Blog Post

Big Change, 15/02/19

Friday insights round-up (15 Feb)

Welcome to this week’s Friday insights round-up where Big Change Impact Manager, Caitlin, considers the backlash on GCSEs and A levels that has appeared in the media this week, the importance of geographical diversity in grant giving, and the increased impact of ‘bad behaviour policies’ on vulnerable SEND students.

Exams get a reckoning

Both GCSEs and A levels were challenged in the press this week. Former Skills Minister and current Chair of the parliamentary committee on education, Robert Halfon, called for both GCSEs and A levels to be scrapped in favour of a European international baccelaureate (IB)-style program.

He also called for schools to be measured not just on the results of exams, but the destinations of their students after leaving school at 18.

Halfon says he will call on government to “take the opportunity to fundamentally reimagine this phase of education”, and carry out a simple data-led “progress check” at 16, instead of high-stakes exams that “drive so much perverse behaviour”.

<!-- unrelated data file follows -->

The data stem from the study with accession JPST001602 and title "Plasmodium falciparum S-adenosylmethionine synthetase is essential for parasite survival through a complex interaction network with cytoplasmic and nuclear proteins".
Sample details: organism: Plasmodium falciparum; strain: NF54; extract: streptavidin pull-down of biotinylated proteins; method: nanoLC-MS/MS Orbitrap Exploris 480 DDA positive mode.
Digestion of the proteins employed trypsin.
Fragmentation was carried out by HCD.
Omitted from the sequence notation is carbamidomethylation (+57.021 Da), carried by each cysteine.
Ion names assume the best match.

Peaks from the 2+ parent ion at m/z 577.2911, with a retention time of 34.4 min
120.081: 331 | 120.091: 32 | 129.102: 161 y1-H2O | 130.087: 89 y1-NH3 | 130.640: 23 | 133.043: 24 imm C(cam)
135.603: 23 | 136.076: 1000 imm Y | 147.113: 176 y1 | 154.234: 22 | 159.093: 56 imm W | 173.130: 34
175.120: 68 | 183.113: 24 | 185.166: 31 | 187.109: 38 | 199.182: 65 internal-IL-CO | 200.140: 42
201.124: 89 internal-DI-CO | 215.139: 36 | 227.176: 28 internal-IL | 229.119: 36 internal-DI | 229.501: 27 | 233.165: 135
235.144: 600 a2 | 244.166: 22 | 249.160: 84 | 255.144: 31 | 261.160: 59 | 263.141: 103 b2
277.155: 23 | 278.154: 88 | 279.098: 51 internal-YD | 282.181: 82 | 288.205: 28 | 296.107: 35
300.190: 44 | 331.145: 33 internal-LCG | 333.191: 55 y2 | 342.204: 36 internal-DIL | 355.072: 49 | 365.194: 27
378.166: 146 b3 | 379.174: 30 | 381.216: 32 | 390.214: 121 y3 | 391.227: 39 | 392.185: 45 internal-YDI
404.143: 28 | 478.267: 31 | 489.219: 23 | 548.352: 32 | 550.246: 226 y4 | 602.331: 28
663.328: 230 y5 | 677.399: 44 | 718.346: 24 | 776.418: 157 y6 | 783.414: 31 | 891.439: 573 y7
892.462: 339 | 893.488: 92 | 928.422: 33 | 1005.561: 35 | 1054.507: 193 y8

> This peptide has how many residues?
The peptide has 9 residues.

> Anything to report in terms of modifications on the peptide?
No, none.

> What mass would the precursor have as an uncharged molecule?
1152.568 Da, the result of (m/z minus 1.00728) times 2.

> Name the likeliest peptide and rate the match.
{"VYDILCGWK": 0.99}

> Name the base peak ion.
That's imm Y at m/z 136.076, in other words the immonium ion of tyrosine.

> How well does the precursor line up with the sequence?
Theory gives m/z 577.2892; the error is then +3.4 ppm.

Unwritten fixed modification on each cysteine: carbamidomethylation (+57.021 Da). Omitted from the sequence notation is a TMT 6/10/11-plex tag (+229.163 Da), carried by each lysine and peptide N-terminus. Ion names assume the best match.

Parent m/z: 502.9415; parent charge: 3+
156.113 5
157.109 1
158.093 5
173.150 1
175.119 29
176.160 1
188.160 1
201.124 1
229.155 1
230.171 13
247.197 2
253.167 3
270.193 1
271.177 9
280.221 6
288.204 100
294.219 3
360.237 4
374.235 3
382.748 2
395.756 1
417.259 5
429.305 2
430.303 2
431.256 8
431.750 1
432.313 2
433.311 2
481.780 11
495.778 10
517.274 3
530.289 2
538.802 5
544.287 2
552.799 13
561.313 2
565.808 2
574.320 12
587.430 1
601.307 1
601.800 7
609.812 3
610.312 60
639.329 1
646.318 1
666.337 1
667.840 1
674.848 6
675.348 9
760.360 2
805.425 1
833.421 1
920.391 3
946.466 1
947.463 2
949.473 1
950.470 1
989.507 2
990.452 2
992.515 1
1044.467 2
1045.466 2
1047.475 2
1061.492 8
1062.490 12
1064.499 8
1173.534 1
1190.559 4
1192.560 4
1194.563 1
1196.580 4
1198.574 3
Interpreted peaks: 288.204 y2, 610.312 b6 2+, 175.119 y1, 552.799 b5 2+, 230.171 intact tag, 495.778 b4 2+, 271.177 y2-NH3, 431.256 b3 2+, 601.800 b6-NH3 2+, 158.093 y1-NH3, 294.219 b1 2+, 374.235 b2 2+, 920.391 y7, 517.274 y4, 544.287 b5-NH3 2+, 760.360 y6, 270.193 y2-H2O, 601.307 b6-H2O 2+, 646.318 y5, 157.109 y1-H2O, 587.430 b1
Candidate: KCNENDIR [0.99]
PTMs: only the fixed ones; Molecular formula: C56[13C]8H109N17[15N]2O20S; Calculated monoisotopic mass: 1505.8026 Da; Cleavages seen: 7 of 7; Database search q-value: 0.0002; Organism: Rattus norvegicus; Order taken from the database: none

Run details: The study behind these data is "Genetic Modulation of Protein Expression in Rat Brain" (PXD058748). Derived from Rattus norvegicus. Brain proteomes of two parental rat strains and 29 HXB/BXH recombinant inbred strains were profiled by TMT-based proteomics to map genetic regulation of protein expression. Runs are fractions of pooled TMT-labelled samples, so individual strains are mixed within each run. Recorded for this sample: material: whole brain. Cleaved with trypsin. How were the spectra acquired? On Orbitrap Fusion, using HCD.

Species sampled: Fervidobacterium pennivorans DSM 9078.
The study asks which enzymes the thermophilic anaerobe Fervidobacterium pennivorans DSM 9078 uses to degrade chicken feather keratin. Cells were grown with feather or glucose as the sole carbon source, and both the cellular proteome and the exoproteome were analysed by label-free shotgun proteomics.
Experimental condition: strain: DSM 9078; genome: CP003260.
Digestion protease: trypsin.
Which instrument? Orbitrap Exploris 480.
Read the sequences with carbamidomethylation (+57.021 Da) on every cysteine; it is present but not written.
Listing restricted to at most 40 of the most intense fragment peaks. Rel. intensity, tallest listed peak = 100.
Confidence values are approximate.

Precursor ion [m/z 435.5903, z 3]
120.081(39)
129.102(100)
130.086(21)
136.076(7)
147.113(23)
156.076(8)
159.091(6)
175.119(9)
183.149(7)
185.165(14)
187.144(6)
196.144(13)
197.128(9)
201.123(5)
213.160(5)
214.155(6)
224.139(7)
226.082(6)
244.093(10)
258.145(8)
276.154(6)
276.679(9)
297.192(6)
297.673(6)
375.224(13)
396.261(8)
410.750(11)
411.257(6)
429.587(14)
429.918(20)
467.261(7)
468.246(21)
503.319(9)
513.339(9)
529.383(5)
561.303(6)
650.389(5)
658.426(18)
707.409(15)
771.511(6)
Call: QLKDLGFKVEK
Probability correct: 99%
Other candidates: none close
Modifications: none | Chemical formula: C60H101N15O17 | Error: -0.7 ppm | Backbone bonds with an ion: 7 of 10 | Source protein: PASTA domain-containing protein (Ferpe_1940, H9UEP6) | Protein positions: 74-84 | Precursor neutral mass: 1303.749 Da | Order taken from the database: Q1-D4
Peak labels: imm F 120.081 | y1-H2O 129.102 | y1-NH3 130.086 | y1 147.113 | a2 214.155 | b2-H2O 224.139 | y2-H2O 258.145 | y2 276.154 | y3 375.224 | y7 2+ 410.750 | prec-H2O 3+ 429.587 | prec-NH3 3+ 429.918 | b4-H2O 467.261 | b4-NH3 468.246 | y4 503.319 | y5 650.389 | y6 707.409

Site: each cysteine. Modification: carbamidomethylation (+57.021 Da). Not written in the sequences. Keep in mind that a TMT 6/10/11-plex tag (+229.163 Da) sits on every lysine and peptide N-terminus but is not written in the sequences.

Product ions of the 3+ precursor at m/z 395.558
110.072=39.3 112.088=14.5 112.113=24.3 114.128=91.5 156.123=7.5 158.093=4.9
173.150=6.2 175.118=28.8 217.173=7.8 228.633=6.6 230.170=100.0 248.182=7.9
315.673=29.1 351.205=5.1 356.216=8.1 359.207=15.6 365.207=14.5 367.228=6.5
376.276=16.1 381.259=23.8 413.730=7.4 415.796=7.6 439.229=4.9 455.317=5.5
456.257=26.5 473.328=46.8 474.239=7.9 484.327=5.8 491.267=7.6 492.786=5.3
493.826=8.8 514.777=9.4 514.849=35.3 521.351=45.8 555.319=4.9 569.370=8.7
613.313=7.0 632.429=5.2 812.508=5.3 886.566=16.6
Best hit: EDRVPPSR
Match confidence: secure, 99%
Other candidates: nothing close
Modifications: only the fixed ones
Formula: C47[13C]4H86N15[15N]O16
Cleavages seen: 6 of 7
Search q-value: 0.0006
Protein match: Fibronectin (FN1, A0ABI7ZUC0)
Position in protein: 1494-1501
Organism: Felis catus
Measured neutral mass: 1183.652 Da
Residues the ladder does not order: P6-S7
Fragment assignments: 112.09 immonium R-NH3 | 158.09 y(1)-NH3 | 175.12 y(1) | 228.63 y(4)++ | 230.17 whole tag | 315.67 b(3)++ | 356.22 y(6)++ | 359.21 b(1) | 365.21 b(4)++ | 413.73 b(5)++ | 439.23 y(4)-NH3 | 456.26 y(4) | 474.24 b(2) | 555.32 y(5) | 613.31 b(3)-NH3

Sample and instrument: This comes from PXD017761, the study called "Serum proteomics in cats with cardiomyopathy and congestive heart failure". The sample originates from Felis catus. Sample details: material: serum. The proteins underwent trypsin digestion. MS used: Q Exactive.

The call for GCSEs to be scrapped was backed by Lord Baker, who introduced the GCSEs during his time as Education Secretary in the 1980s. In a speech at an event at the Edge Foundation Lord Baker was quoted as saying that GCSEs have had their day and should be ‘quietly put to sleep’. Similarly, A levels came under fire from Nobel Prize winner Prof Sir Venki Ramakrishnan, who said that A levels are not helping young people learn the skills they will need for the world of work.   Testing and assessment can be a barrier to further development and access to opportunities for young people, or it can be a way for them to develop the capabilities that are most important to thriving in life (a previous Friday insights we shared this particularly joyful example of assessments being used well). We look forward to seeing how this dialogue challenging the status quo of exams progresses – and hope it yields results that can help bring about more equitable outcomes for young people. INEQUALITY OF ACCESS IN RURAL AND COASTAL COMMUNITIES A SchoolsWeek article has highlighted the lack of government and funding agency support felt by rural and coastal areas in the UK. Despite efforts to target initiatives in these ‘opportunity areas’ such as Blackpool, West Somerset and Hastings, recent research shows that these same areas feel isolated from government social mobility, research and improvement initiatives. We’re bearing this in mind as we kick off our grant giving this year. Caitlin is working to make sure our request for proposals process is inclusive of under represented groups, including those from under-served geographic regions. We look forward to sharing these learnings with you as we go. This research is just another reminder that we as grant givers need to take extra care in making sure that those who most need our resources can get access to them. WHY EDUCATION GETS LEFT OUT OF SOCIAL INVESTMENT An article in Bright Magazine this week points out that education has been largely under represented in the growing social investment space – education investment gets only 4% of impact investing dollars worldwide. When investigating the reasons behind this, Bright Magazine Editor in Chief, Sarika Bansal, found that some of the barriers to investment are the level of complexity involved in education as a sector, the extent to which education is perceived as the domain of government, regulatory restrictions on scale, the requirement for patient capital, and the perception of schools as difficult customers.  While we are not a social investment organisation (we give grants, not loans), we recognise that these barriers are all the more reason to fund early stage, systems changing ideas in the education and learning space. We pride ourselves in backing ventures that have the potential for high impact, and providing organisations and social entrepreneurs with the support they need to prove their impact,build demand for their interventions and build a wide network of support. Watch this space as we kick off our search for our 2019 project partners. EXCLUSIONS HIT SEND STUDENTS THE HARDEST We know from backing organisations such as The Difference, that tackle school exclusions is crucial. Excluded students go on to make up nearly half of the prison population and face barriers to opportunities that those who are allowed to remain in school don’t. However, a recent TES article highlights the extent to which ‘no tolerance’ behaviuor policies affect SEND students in particular. According to a Commons Education Select Committee inquiry on special educational needs and disability (SEND) provision, some schools are taking an “overly macho” approach to excluding pupils with SEND, particularly those who are trying to recover from a difficult Ofsted position. This is linked to the pressures put on schools to focus on attainment as opposed to inclusivity.  The inquiry comes amid growing concerns about “off-rolling” – unofficially excluding pupils. Recent data from the charity Ambitious about Autism has found that the number of children with autism being excluded from English schools has increased by 60 per cent since 2011, while the overall number of pupils being excluded from school has risen by 4 per cent. We look forward to continuing to back interventions such as The Difference, who are using innovative approaches to make sure that education is inclusive for all young people.